It doesn’t matter where

One speaker discussed the fact that the maximum distance data ever needs to travel is half a planet’s circumference e.g. from Spain to NZ or back again. As the actual time to go the maximum distance becomes negligibly no different than any shorter distance, it is no longer the most important factor where something is computed but more when and how (for example can these two things be processed non-sequentially or at the same time – if you let the computer know that you increase massively your performance.)

Computations can also be done “in the field” or at the same place the data is collected in a new and rapid way – on your phone or on a chip, in a device, capturing the data,  there is increasing blurring as to what is edge and what is core. “Core” as we know it may become more and more decentralised, and potentially ‘edge’ can pick up so much processing that core is decentralised and not required. 

What’s the real question?

Then we got into the area of Large Language Models (like Chat GPT) and how they are impacting the discipline of high performance computing. Andrew Jones, Lead of AI & HPC from Microsoft talked about the issues of weather prediction statistics. He told the audience that, if the forecast tells you there is a 70% chance of rain, that your brain just hears it will be raining hard tomorrow. That’s not what that statistic means at all, but it’s a jump we all make because that % information is useless. We try to make meaning out of it. What we really want is enough information to make a decision about what to wear or whether to bike.

Search engines are so 2023,  we are now using answer engines like ChatGPT or Perplexity.  In 2024, I am going to ask the answer engine what I really want to know, which is : What time is it gonna finish raining today?  And now there is a two way opportunity. An opportunity to provide an answer, but arguably more interesting, the opportunity to change what data we are collecting based on the question.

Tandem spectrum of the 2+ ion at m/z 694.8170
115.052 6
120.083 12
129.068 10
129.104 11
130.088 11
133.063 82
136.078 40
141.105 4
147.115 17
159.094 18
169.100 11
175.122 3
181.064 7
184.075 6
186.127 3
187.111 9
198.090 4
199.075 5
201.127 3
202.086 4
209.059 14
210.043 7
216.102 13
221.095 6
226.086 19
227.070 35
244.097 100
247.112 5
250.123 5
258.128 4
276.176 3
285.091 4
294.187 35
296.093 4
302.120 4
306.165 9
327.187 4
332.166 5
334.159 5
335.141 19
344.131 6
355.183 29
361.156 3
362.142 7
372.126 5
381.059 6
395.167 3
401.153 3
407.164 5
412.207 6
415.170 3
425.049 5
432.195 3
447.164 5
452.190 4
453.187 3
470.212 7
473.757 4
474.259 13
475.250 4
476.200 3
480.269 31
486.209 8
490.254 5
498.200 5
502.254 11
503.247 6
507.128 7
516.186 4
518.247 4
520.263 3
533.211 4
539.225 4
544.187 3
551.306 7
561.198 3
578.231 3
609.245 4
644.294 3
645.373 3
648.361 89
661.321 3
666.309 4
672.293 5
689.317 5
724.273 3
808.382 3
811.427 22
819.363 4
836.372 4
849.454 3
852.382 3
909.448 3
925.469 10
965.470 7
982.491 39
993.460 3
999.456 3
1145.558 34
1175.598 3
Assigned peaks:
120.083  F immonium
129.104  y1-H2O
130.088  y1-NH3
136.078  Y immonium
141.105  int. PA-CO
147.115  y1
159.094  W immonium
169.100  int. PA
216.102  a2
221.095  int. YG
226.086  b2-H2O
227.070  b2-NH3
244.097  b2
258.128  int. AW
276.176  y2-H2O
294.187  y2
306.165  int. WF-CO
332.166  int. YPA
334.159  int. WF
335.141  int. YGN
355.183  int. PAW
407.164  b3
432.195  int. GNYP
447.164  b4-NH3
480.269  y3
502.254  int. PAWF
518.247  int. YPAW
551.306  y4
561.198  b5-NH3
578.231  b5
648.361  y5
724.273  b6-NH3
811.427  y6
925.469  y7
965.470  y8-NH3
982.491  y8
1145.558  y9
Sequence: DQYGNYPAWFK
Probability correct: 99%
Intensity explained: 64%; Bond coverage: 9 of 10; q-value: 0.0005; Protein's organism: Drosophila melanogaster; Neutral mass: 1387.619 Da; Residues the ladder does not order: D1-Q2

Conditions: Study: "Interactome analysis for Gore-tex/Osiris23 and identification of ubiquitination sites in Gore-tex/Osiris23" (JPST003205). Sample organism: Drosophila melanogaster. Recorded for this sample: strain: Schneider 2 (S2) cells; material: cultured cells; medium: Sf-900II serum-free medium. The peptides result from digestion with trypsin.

Is it a moment from Douglas Adam’s Hitchikers Guide to the Galaxy Series? Well yes.  But we need the LLM to tell us what the question is (was), because it now knows what everyone has been asking.  So when will we trust the model to tell us the questions that we all collectively asked it. And can we have edge computing such as sensors that are smart enough to collect or compile new data to solve this actual questioning without human intervention? I can see this as a great opportunity to connect to blockchain oracles here (blockchain controlled data sources) – maybe it’s time to buy more LINK ( crypto for oracle data streams).

Data sovereignty doesn’t affect Americans

Data sovereignty and indigenous data sovereignty were discussed over a whole morning and an intersting panel delved deeper into different perspectives – then over morning tea people from Europe observed that Americans don’t ever experience issues with data sovereignty (except first nations people) so there isn’t a depth of feeling and imperative to solve the issues for nations outside the USA – unfortunately without that understanding, it is hard nut to crack.

The international crowd thoroughly loved the unique NZ flavour to the event – a heartfelt welcome from Ngai Tῡāhuriri and cream scones and sausages rolls for morning tea certainly helped. It was also great to see local representatives from Te Ao Matihiko, Seequent, Jade, Ngai Tahu Holdings, NIWA, MFAT, Umajin from Palmerston North – some presenting, some contributing to the discussions.

Multicore World 2025 is a must attend event

The brilliant news is that Ōtautahi Christchurch has secured Multicore World again for next year 17-21 February 2025 and I invite anyone who is interested in performance engineering, AI computing power, data science or infrastructure engineering to attend for 1 day or 5 days if you can. I made some valuable global connections and I will certainly head along next year to keep my eye on this rapidly changing field that literally underpins all technology progress. 

MW25 A6 2-sided Flyer Feb2024